Leaders of Boston’s bid for the 2024 Summer Olympics released details Thursday about insurance proposals they say will provide unprecedented coverage for Massachusetts taxpayers.
The Boston 2024 bid committee released a document that described at least eight types of insurance it promises to purchase to minimize the risk to taxpayers in the event of unanticipated costs.
The private organization has estimated the insurance will cost about $128 million, which it said it would pay for fully.
Items covered by the insurance policies include:
- Events that are canceled due to unforeseeable occurrences like natural disasters, terrorism or labor strikes.
- Costs if the sponsor of a game is unable to meet its financial obligations.
- Costs for reduced ticket sales and attendance if events become less appealing because a competing country drops out, impacting advertising or broadcast revenues.
But a local group opposed to the Olympics says the multi-layer insurance plan still would not protect taxpayers from overages if Boston 2024’s budget underestimates building costs or the scope of the planned projects changes over time.
Christopher Dempsey, co-chair of the No Boston Olympics group, says those have been the main drivers of overruns in previous games.
“If the boosters are so confident in their financial plan, why are they still asking taxpayers to provide a guarantee to cover Olympic deficits?” he said. “Boston 2024 remains a risky plan for Massachusetts taxpayers.”
Boston 2024 organizers, in Thursday’s insurance proposal, say they’ll require contractors and developers to purchase insurance plans for specific building projects, like the the Olympic stadium, athlete’s village and other venues.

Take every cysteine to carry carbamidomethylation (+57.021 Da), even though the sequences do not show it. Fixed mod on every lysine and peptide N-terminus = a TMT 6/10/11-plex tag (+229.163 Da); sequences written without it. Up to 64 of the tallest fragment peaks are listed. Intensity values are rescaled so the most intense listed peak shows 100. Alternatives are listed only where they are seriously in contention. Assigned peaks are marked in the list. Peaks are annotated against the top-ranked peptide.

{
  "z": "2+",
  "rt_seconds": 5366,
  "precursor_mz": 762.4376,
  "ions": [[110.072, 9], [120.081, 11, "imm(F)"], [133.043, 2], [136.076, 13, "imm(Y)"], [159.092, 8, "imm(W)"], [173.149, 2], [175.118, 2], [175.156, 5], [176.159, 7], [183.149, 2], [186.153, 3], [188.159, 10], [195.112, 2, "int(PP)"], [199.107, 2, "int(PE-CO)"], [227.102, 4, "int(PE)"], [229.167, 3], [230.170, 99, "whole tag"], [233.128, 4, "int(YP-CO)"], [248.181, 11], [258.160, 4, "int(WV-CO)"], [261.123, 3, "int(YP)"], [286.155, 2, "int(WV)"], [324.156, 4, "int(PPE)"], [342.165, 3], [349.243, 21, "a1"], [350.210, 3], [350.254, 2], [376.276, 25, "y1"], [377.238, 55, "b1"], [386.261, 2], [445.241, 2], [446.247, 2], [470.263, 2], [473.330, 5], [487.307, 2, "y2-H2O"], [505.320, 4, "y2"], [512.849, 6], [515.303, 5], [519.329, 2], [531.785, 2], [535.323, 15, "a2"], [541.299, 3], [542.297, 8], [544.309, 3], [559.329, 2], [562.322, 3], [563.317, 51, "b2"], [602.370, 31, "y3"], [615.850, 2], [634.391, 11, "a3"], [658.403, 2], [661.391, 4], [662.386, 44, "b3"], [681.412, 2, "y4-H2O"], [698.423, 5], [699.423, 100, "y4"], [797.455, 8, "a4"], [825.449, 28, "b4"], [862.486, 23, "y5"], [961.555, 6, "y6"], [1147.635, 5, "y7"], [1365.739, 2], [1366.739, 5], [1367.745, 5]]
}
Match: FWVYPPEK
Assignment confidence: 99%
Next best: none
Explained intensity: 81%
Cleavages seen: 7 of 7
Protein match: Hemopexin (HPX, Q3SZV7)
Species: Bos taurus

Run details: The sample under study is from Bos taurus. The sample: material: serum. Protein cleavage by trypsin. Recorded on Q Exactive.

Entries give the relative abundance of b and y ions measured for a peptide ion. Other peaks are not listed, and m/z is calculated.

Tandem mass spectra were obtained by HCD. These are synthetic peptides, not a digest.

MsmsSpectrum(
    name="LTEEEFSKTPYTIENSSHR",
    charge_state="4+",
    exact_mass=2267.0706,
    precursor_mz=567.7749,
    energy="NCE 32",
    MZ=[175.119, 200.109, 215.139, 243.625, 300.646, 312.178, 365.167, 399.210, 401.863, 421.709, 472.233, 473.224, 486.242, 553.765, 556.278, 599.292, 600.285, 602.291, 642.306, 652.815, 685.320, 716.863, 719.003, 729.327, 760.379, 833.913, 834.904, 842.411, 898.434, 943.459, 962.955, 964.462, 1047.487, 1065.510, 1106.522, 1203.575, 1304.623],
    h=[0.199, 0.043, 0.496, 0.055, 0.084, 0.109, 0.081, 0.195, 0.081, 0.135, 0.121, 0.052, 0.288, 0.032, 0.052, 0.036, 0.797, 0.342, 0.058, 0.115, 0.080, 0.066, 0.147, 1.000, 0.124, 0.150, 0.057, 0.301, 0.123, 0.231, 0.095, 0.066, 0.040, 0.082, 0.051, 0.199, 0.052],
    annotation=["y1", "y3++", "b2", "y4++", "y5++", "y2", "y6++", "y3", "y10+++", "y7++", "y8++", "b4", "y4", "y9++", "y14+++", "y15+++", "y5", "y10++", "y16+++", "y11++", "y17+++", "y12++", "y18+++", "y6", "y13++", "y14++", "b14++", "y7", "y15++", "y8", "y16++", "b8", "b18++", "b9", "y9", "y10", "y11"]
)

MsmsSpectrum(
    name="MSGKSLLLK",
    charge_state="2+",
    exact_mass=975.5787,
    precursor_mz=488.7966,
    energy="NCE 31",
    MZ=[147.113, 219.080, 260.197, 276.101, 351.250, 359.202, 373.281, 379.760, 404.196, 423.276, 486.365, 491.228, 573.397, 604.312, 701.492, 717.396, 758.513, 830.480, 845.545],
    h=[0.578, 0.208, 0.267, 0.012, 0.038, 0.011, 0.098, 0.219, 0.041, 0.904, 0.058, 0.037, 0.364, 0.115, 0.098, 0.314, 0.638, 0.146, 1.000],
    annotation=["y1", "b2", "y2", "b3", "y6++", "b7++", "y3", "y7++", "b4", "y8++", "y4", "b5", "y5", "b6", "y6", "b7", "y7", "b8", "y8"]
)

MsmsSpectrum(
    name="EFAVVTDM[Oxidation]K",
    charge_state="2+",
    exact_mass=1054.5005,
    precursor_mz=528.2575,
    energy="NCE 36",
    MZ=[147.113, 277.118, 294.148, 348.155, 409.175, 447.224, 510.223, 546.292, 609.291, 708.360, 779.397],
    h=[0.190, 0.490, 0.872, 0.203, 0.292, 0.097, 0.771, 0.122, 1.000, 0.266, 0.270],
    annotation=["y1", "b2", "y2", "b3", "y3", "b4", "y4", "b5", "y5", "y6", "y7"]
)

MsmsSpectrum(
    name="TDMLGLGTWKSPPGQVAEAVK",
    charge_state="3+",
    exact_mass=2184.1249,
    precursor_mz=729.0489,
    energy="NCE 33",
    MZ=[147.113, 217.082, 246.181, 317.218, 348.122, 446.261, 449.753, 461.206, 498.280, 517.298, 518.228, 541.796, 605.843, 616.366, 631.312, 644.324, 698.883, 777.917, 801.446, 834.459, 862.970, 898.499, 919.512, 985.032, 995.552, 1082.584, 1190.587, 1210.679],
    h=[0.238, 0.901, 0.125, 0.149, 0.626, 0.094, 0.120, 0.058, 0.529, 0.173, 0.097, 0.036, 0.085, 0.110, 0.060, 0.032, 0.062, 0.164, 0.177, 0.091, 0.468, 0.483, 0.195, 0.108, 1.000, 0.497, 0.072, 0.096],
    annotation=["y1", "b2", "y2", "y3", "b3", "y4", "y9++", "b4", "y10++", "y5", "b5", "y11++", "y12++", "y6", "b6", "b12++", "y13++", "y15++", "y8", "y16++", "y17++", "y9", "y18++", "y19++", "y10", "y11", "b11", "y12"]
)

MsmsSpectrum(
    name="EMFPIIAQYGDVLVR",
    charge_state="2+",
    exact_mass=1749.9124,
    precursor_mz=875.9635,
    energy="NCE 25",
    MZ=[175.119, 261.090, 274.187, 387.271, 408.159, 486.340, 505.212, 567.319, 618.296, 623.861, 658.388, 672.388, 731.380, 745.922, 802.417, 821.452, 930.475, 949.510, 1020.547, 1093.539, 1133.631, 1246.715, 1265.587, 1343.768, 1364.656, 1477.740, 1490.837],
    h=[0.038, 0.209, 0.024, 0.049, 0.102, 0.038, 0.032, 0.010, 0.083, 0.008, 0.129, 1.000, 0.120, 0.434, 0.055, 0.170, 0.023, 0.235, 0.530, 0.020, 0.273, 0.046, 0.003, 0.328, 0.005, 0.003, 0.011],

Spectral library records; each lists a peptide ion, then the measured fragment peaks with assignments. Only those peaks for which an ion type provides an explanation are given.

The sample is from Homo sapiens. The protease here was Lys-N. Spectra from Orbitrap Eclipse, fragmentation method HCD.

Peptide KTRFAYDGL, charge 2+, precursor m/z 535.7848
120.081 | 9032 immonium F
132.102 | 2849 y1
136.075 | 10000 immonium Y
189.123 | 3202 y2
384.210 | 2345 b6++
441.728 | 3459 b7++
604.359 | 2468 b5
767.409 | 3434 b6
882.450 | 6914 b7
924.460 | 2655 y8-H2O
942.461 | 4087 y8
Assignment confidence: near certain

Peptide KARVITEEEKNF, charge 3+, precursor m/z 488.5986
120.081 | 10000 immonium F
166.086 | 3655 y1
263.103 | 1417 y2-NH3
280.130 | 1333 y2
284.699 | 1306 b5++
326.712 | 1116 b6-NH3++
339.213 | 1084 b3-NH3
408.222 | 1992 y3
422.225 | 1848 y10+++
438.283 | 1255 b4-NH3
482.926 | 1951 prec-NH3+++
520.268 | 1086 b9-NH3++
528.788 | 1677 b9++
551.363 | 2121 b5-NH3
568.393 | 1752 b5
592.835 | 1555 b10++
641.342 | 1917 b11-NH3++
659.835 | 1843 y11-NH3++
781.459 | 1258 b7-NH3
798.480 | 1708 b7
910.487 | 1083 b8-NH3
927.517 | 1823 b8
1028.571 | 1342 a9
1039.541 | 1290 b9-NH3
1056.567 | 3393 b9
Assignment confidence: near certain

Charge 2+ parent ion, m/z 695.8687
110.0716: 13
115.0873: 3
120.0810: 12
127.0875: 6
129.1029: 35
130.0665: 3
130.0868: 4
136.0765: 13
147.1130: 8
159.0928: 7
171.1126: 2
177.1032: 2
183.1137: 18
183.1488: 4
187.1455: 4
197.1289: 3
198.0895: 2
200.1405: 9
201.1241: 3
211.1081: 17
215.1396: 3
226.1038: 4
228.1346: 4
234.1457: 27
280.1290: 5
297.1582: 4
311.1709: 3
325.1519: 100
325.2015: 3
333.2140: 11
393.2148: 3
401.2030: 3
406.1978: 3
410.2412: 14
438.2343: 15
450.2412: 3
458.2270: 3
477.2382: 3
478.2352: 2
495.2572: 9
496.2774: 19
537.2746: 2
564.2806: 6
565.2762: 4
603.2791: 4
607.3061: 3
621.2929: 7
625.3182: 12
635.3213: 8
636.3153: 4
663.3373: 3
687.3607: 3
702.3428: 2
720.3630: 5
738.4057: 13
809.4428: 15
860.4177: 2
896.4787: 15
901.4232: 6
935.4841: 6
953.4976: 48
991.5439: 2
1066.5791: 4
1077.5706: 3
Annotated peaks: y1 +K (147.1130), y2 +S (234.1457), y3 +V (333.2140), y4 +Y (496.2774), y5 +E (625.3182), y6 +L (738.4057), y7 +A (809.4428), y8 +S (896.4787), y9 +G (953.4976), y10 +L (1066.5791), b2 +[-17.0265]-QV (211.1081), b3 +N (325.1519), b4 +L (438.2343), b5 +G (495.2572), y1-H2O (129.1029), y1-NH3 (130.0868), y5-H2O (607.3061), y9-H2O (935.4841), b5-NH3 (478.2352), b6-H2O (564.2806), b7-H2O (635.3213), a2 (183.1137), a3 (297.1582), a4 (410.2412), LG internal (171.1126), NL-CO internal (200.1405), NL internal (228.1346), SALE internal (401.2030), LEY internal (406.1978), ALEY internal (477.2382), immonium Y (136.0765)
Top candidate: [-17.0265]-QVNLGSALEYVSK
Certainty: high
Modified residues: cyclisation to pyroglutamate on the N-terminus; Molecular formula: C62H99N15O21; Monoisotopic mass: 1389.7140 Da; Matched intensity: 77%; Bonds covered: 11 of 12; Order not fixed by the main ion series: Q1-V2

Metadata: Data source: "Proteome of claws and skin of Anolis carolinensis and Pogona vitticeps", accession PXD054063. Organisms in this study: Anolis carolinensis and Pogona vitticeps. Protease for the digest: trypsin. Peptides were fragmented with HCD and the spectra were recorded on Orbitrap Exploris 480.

Required features of those plans could include added protections like surety or performance bonds, which would guarantee a project will be finished in case the contractor defaults, Boston 2024 says.
Boston 2024 said it consulted insurance experts, including two companies that have done work for high-profile events such as the Olympics, the Super Bowl, the NCAA Tournament and the Tour de France.
It said plans to issue a request for proposals to insurance brokers by Aug. 1.
The issue of how city and state taxpayers will be protected financially if the games go over budget has been a central concern to Olympics opponents.
Boston 2024 organizers have struggled to turn public opinion in their favor ahead of a critical Sept. 15 deadline for the U.S. Olympic Committee to officially submit a bid to the IOC.
Release of the insurance proposals comes as Boston 2024 leaders prepare to square off Thursday night against No Boston Olympics representatives in a prime-time, televised debate.
The release also follows controversy Wednesday over the group’s reluctance to reveal at least two chapters of its original submission to the USOC.
Boston 2024 said late Wednesday it would release a full, unredacted version of the proposal early next week, after Boston Mayor Martin J. Walsh publicly called on the privately-funded group to release the information, which opponents say includes critical financial details impacting taxpayers.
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